“You are stuck between two lives, and are afraid to come out of the old one,” said Ivika. “But don’t worry about the others. They have their own lives too and will grow into them. You won’t lose your connections with them.”

At the end of our meeting, I tugged the box of Greek strawberries nervously from my bag. There are all kinds of Estonian social customs to which I am still oblivious. Sometimes it is rude not to give a gift upon visiting someone, sometimes it is unnecessary, which might as well be rude. Estonians don’t care for unnecessary things.

When Ivika saw the strawberries, she squinted at me ruefully and I was afraid I had offended her. Who wants to be on the bad side of a healer? “You like to be liked, don’t you?” said Ivika with her hands on her hips. “But you don’t need to be liked! You need to love yourself first!” Then she accepted my gift and even laughed and gave me a hug. It was such a good feeling and I felt that she was a friend. Whether the experience could be called real or surreal was immaterial.  What was important was that I felt like I had gotten somewhere.


I first came to Stockholm when I was a month shy of 22, took a room in a hostel in Zinkensdam on Södermalm, the city’s fashionable southern district, wandered its streets. I never would have thought that I would return to this place so many times in my life, or that it would continue to fertilize my spirit with its custard- and mustard-colored houses, yellow-headed pretty people, green parks, Indian curries, long-playing vinyl, bell-ringing bicycles, high cliffs, and soothing cool harbor sea air. 

the last bit of mourning

last leafPEOPLE WANT ME TO SAY SOMETHING intelligent about divorce. I have nothing intelligent to say. This is not because I am one of these stiff-upper-lip characters who try to shrug off the greatest changes in their lives. Far from it. If I could articulate it, get it down good on the page, I would do it.

“You should just write it all down and be done with it,” a good friend told me over coffee in Viljandi. “You can should call it the last bit of mourning, the ‘viimane leina tükk.'”

I don’t know if I can even mourn anymore, but I do know that I have at last reconciled myself to the changes in my life. This wasn’t always the case. I remember how angry I was when I read Jaan Tätte’s book, Vaikuse Hääl – The Sound of Silence — just a few years ago. I remember where I was exactly, in Haapsalu, how from a high window I watched a lone truck driving along the Suur Viik with the autumn sun setting behind it, the book open in my lap. “Monogamy is not encoded in us, it is but a cultural recommendation,” wrote Tätte. “No one belongs to another,” he said. “We all die alone when our time comes.”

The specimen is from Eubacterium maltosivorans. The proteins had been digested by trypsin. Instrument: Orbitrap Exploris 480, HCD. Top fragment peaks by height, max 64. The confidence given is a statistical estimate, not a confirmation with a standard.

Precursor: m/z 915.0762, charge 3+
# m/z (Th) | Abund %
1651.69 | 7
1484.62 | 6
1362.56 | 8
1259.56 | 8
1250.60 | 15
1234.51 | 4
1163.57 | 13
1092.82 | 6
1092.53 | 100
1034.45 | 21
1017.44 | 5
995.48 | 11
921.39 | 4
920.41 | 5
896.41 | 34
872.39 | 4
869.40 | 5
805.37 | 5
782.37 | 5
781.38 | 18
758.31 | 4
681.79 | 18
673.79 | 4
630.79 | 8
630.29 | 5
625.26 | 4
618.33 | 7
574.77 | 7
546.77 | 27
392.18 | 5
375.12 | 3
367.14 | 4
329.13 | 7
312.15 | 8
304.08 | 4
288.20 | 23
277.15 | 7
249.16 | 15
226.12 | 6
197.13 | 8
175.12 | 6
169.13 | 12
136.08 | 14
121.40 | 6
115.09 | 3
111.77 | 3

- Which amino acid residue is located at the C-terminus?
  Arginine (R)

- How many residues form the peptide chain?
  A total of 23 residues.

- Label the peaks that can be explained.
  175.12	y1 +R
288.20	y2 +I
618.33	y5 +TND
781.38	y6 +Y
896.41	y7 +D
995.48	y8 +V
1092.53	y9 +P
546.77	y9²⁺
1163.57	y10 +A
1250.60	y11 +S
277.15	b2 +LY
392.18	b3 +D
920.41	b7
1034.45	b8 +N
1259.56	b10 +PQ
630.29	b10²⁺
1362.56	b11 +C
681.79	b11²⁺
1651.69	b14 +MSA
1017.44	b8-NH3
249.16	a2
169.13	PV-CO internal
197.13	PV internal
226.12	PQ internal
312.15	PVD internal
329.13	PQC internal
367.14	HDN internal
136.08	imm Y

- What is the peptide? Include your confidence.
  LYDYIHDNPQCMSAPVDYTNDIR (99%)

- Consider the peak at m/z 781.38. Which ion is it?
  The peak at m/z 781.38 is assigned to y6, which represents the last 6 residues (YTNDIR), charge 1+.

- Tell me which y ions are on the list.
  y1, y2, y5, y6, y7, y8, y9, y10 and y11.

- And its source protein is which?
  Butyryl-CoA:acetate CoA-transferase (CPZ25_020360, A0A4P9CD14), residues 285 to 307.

Such was Jaan Tätte’s grim prognosis for the married life.

As Estonia’s principal renaissance man, a sailor-adventurer type with a guitar, wispy hair and those steely eyes, it was hard to be angry with Tätte. But I was furious with the man.

Mostly because I knew he was right.

Divorce is something that illustrates his idea well, I think. We cling to the illusion of stability, to permanence, but when it ends, things do get windy. It’s like an airplane door being opened mid-flight, creating enough pressure to suck the passengers out and into the air where they float, vulnerable.

Sometimes I think of two mountain climbers roped together, suspended over an icy crevasse. One slips and is pulling the other one down, so the top climber pulls a knife out and then decides to cut the rope and let the other one fall.

It’s not the fear of colliding with the ground and dying that scares you, but that recognition that you are in free fall, that exhilarating and death roes sensation of being left loose in the air, that moment when you realize that you really are on your own and there is no one there to catch you. There is such wind all around that your lungs feel heavy and hurt deep.

It’s like ozone poisoning.

For months that sensation of falling would revisit me. I would feel it in the supermarket, or while I was driving. I would read sometimes or listen to music just so that wind would die down. Another friend promised it would get less windy. Maybe there would be a gentle breeze? I hoped he was right.

Sometimes I really felt like someone had died and I felt like mourning. But we both survived, fortunately, and there was no one to blame for what had happened, because nobody can control the wind. Only in recognizing your loneliness can you at last look across the line and empathize with the other person, who probably felt as much in free fall as you did. You must mourn, you must feel sad. Then you must decide to let go.

This is something you must decide to do.

When my Viljandi friend mentioned mourning, a final image came to me: a solitary tree with one last leaf. We have all seen these autumn trees, how those last few leaves cling. Until another stronger wind comes along and frees them and they float slow and elegant to the crisp piles on the ground.

And then it’s done, just like that: the last bit of mourning.

The “viimane leina tükk.”

the breaking point


IT MUST HAVE HAPPENED SOME TIME AGO, around the time that Fred Jüssi, the naturalist, pulled me aside in Tallinn and asked me how old I was. It was at a library. He had come to read from one of his favorite books. He must have known something was going on with me. But what was it?

“Thirty-five,” I told him. I was at the time.

Jüssi has a solid countenance — you could chisel that old face into rock — but when I answered him, he winced a bit, as if I had shown him a flesh wound. “Thirty-five?” he said. “That’s tough.”

When I asked him why, he gave me his rundown on life. “The thirties are hard on everybody, but they are especially hard on men,” said the venerable Jüssi. “At some time during this decade, you will reach your murdeiga — breaking point.” He clasped me on the shoulder with a heavy hand.

“Breaking point?” It sounded ominous. “What does that mean?”